That can be a difficult number to conceptualize. I find it’s useful to instead think about how there are twenty-five cafeterias at the plant and you just have to understand that some of these cafeterias seat thousands of people.
So now you just need to visualize a cafeteria that seats thousands and thousands of people.
No, really. I’ll wait.
You can do it. Try visualizing a cafeteria from your youth—maybe one from grade school, maybe one you went to hundreds and hundreds of times against your will, that would be appropriate. Summon it up in your mind.
Ok. Now. Hold it in your mind.
What I want you to do now is push the walls outward…start cloning the space like a Photoshop tool, over and over and over until it holds thousands of people.
Now, imagine twenty five rooms, all that size, all next to each other.
And now imagine them always full—because they always are. If you’re late from your shift, even a little bit, you aren’t getting any dinner.
And I get to the main gates, and I get out of the taxi with my translator, and the first thing I see at the gates are the guards.
And the guards look pissed. They look really pissed.
And they are carrying guns.
And I look back at the taxi which is now pulling away…and I’m involuntarily reminded of this Google News alert that popped into my inbox a few weeks earlier about an Reuters photographer who was taking pictures not at the Foxconn plant but near the Foxconn plant and Foxconn security went out, scooped him up, and beat him before releasing him.
I hope they’re in a better mood today.
And I look up past the gates and the guards, I look up at the buildings, these immense buildings, they are so enormous, and along the edges of each enormous building are the nets.
Because right at the time that I am making this visit, there’s been an epidemic of suicides at the Foxconn plant.
Day after day, week after week, worker after worker is climbing all the way up to the tops of these enormous buildings and then throwing themselves off, killing themselves in a brutal and public manner, not thinking very much about just how bad this makes Foxconn look.
Foxconn’s response to month after month of suicides has been to put up these nets.
I think it’s Foxconn’s version of corporate responsibility.
It’s shift change, and the workers are coming out of the plant, and I’m standing there under the hot monsoon sun in the gaze of the guards. I feel ridiculous. I look absurd in this landscape—I mean, I wouldn’t talk to me!
And Cathy surprises me—she’s a spitfire, who knew?—she runs right over to the very first worker, grabs them by the arm, drags them over to us, we start talking…and in short order, we cannot keep up.
First, there’s one worker waiting, then there’s two, then there’s three, and before long the guards are like,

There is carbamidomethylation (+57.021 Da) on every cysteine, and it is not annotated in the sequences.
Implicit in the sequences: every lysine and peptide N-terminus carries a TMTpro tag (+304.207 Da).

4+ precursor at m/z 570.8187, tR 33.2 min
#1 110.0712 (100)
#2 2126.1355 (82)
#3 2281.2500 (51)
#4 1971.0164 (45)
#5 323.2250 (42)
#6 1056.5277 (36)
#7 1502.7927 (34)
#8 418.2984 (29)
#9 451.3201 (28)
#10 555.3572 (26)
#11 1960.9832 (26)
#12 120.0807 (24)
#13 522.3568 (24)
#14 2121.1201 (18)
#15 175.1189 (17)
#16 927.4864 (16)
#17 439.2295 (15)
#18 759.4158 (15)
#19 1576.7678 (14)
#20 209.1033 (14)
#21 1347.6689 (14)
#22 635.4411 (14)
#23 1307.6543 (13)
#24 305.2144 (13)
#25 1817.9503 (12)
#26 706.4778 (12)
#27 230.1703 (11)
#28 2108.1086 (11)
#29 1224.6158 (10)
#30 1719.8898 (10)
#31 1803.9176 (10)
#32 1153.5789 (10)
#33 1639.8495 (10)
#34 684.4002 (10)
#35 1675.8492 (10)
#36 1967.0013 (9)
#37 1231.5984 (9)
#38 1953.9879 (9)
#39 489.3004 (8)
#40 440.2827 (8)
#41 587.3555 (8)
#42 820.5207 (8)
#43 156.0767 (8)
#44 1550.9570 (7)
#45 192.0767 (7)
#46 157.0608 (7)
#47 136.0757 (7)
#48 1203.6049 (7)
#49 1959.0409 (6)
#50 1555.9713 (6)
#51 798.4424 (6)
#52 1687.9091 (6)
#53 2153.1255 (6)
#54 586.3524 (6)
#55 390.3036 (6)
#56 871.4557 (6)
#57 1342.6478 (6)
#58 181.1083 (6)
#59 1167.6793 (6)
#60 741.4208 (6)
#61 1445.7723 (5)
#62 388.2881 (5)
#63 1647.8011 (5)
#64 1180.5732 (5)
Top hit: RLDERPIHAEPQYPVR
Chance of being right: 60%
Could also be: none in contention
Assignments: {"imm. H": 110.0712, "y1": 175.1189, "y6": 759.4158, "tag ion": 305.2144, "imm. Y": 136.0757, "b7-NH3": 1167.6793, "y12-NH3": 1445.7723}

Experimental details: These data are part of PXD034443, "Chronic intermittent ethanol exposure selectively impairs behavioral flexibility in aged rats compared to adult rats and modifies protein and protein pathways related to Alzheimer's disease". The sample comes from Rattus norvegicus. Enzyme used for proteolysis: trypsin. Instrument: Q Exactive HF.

and we move further and further away from the plant, but the line just gets longer and longer—everyone wants to talk! We start taking them three or four at a time—we still can’t keep up. Everyone wants to talk. It’s like they were coming to work every day, thinking,
“You know what’d be great? It’d be so great if somebody who uses all this crap we make, all day long, it’d be so great if one of those people came and asked us what is going on. Because we would have stories for them.”
And I’m just ad-hoc-ing questions, I’m asking the questions you would expect: “What village in China are you from? How long have you been working at Foxconn? What do you do at the plant? How do you find your job? What would you change at Foxconn if you could change anything?”
That last question always gets them. They always react like a bee has flown into their faces and then they say something to Cathy and Cathy says, “He says he never thought of that before.” Every time. Every time.
And the stories are fascinating. I talk to one young woman who works on the iPhone line. She cleans the screens of iPhones by hand, in these huge racks, thousands and thousands of them every day, and she shows me how she does it, and I show her my iPhone and I hand her my iPhone—I take a picture of her holding my iPhone—and I say to her, “We’ll never know, you may have cleaned the screen of this iPhone when it came by you on the line, we’ll never know.” And, quick as a whip, she takes my phone and she rubs it against her pants and then she says, “There, I’ve cleaned it a second time.”
And I say to her, “You seem kind of young—how old are you?”
And she says, “I’m thirteen.”
And I say, “Thirteen. That’s young. Is it hard to get work at Foxconn when you’re…?”
She says, “Oh no,” and her friends all agree, it’s not that hard. There are inspections, but Foxconn always knows when there’s going to be an inspection, so what they do then—you’re going to love this—they don’t even check ages then, they just pull everyone from the affected line and then they put the oldest workers they have on that line.
You’d think someone would notice this, you know? You’d think someone would say, “My god, you guys are amazing! I can’t believe you keep up with our BRUTAL iPhone quotas and your median age is…ahhhh…74! Chinese productivity, am I right? We gotta get some of you guys back home to Cupertino!”
I am telling you that I do not speak Mandarin, I do not speak Cantonese, I have only a passing familiarity with Chinese culture and to call what I have a passing familiarity is an insult to Chinese culture—I don’t know fuck-all about Chinese culture.
But I do know that in my first two hours of my first day at that gate,
I met workers who were fourteen years old,
I met workers who were thirteen years old,
I met workers who were twelve.
Do you really think Apple doesn’t know?
In a company obsessed with the details, with the aluminum being milled just so, with the glass being fitted perfectly into the case, do you really think it’s credible that they don’t know?
Or are they just doing what we’re all doing?
Do they just see what they want to see?
Tomorrow: “Part Five: Change the World”